Video

Video Tensions Build on Korean Peninsula Amid Military Drills

It has been another tense week on the Korean peninsula as Pyongyang threatened to again test nuclear weapons while the U.S. and South Korean forces held joint military exercises in a show of force. VOA’s Brian Padden reports from the Kunsan Air Base in South Korea.
Video

Video Mama Sarah Obama Honored at UN Women’s Entrepreneurship Day

President Barack Obama's step-grandmother is in the United States to raise money to build a $12 million school and hospital center in Kogelo, Kenya, the birthplace of the president's father, Barack Obama, Sr. She was honored for her decades of work to aid poor Kenyans at a Women's Entrepreneurship Day at the United Nations.
Video

Video Gay Evangelicals Argue That Bible Does Not Condemn Homosexuality

More than 30 U.S. states now recognize same-sex marriages, and an increasing number of mainline American churches are blessing them. But evangelical church members- which account for around 30 percent of the U.S. adult population - believe the Bible unequivocally condemns homosexuality. VOA's Jerome Socolovsky reports that gay, lesbian, bisexual and transgender evangelicals are coming out. Backed by a prominent evangelical scholar, they argue that the traditional reading of the bible is wrong.
Video

Video Ebola Economic Toll Stirs W. Africa Food Security Concerns

The World Bank said Wednesday that it expects the economic impact of the Ebola outbreak on the sub-Saharan economy to cost somewhere betweenf $3 billion to $4 billion - well below a previously-outlined worst-case scenario of $32 billion. Some economists, however, paint a gloomier picture - warning that the disruption to regional markets and trading is considerable. Henry Ridgwell reports from London.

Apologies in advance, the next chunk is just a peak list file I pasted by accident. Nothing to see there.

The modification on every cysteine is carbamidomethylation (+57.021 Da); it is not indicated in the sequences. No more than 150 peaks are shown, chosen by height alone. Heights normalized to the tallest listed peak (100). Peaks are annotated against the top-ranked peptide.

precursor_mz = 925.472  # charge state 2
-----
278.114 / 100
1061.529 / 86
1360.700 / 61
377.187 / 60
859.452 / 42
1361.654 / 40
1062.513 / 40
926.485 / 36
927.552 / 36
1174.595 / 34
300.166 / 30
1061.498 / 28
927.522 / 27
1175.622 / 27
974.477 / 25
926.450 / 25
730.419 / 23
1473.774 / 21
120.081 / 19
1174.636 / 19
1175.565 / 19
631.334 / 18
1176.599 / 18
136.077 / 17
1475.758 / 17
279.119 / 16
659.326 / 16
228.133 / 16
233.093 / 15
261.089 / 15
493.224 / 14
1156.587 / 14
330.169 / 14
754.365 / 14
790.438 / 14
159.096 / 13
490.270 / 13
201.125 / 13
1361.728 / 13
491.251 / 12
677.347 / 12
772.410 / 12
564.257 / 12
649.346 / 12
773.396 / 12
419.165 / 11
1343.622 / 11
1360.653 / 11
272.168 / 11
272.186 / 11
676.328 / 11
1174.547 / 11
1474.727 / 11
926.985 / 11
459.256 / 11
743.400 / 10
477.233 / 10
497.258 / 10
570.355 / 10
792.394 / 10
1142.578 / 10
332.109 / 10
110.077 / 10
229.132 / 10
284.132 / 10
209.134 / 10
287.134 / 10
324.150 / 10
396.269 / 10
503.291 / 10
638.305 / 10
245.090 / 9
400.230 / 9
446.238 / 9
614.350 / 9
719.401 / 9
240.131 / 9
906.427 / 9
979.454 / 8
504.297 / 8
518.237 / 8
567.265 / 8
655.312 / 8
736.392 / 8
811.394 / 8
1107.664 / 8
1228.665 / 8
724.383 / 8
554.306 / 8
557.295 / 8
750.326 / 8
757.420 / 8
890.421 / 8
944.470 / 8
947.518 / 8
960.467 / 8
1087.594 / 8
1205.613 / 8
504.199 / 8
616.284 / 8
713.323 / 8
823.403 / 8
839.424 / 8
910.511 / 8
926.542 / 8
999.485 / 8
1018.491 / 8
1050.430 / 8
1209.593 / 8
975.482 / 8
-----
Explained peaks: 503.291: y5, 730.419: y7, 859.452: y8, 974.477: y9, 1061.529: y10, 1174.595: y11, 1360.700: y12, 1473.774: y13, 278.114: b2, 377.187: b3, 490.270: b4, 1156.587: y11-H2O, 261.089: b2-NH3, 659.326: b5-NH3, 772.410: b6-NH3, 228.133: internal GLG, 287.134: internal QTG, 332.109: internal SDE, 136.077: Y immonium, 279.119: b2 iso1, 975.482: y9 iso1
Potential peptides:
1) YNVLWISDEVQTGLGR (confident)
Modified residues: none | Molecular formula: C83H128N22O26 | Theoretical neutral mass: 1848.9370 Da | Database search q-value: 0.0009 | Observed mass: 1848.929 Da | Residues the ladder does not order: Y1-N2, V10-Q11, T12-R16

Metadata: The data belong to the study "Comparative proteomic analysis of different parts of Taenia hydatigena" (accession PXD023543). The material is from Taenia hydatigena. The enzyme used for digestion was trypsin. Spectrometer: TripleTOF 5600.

Video

Video Chaos, Abuse Defy Solution in Libya

The political and security crisis in Libya is deepening, with competing governments and, according to Amnesty International, widespread human rights violations committed with impunity. VOA’s Al Pessin reports from London.
Video

Video US Hosts Record 866,000 Foreign Students

Close to 900,000 international students are studying at American universities and colleges, more than ever before. About half of them come from Asia, mostly China. The United States hosts more foreign students than any other country in the world, and its foreign student population is steadily growing. Zlatica Hoke reports.

All About America

AppleAndroid